Early Onset Collagen VI Myopathies: Genetic and Clinical Correlations

Laura Brinas, Pascale Richard, Susana Quijano-Roy, Corine Gartioux, Celine Ledeuil, Emmanuelle Lacene, Samira Makri, Ana Ferreiro, Svetlana Maugenre, Haluk Topaloglu, Goknur Haliloglu, Isabelle Penisson-Besnier, Pierre-Yves Jeannet, Luciano Merlini, Carmen Navarro, Annick Toutain, Denys Chaigne, Isabelle Desguerre, Christine Smulders - de Die, Murielle DunandBernard Echenne, Bruno Eymard, Thierry Kuntzer, Kim Maincent, Michele Mayer, Ghislaine Plessis, Francois Rivier, Filip Roelens, Tanya Stojkovic, Ana Lia Taratuto, Fabiana Lubieniecki, Soledad Monges, Christine Tranchant, Louis Viollet, Norma B. Romero, Brigitte Estournet, Pascale Guicheney, Valerie Allamand*

*Corresponding author for this work

Research output: Contribution to journalArticleAcademicpeer-review


Objective: Mutations in the genes encoding the extracellular matrix protein collagen VI (ColVI) cause a spectrum of disorders with variable inheritance including Ullrich congenital muscular dystrophy, Bethlem myopathy, and intermediate phenotypes. We extensively characterized, at the clinical, cellular, and molecular levels, 49 patients with onset in the first 2 years of life to investigate genotype-phenotype correlations. Methods: Patients were classified into 3 groups: early-severe (18%), moderate-progressive (53%), and mild (29%). ColVI secretion was analyzed in patient-derived skin fibroblasts. Chain-specific transcript levels were quantified by quantitative reverse transcriptase polymerase chain reaction (qRT-PCR), and mutation identification was performed by sequencing of complementary DNA. Results: ColVI secretion was altered in all fibroblast cultures studied. We identified 56 mutations, mostly novel and private. Dominant de novo mutations were detected in 61% of the cases. Importantly, mutations causing premature termination codons (PTCs) or in-frame insertions strikingly destabilized the corresponding transcripts. Homozygous PTC-causing mutations in the triple helix domains led to the most severe phenotypes (ambulation never achieved), whereas dominant de novo in-frame exon skipping and glycine missense mutations were identified in patients of the moderate-progressive group (loss of ambulation). Interpretation: This work emphasizes that the diagnosis of early onset ColVI myopathies is arduous and time-consuming, and demonstrates that quantitative RT-PCR is a helpful tool for the identification of some mutation-bearing genes. Moreover, the clinical classification proposed allowed genotype-phenotype relationships to be explored, and may be useful in the design of future clinical trials. ANN NEUROL 2010;68:511-520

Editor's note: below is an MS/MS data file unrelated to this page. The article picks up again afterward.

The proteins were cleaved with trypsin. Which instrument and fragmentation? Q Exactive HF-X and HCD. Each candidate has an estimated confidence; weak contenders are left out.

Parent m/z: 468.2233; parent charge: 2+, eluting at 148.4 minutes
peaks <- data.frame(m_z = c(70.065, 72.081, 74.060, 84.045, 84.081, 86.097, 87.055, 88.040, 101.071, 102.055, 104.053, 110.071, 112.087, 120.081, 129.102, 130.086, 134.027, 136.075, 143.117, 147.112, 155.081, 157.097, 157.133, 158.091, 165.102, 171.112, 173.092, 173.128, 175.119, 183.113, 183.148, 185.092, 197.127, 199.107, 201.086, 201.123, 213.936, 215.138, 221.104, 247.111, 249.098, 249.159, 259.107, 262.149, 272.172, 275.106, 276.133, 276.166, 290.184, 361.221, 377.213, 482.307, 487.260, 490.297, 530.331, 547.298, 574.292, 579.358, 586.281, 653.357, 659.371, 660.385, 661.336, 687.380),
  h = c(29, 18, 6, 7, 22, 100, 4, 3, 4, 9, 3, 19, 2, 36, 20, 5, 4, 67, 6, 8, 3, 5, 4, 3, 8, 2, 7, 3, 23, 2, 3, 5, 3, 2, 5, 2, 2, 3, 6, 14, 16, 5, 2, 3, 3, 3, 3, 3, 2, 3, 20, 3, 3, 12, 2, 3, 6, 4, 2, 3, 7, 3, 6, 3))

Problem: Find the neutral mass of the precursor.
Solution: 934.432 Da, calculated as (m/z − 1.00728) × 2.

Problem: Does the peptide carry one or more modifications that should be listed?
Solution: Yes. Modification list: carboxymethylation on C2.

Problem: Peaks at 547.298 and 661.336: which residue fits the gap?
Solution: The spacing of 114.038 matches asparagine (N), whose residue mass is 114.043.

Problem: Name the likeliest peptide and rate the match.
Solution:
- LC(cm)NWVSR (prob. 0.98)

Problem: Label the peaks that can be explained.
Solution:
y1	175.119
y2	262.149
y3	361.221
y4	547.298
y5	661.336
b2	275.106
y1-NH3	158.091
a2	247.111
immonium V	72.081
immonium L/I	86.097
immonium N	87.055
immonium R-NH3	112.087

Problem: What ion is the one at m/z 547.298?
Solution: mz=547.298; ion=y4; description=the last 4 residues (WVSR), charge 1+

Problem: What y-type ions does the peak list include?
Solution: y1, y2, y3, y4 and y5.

Original languageEnglish
Pages (from-to)511-520
JournalAnnals of Neurology
Issue number4
Publication statusPublished - Oct 2010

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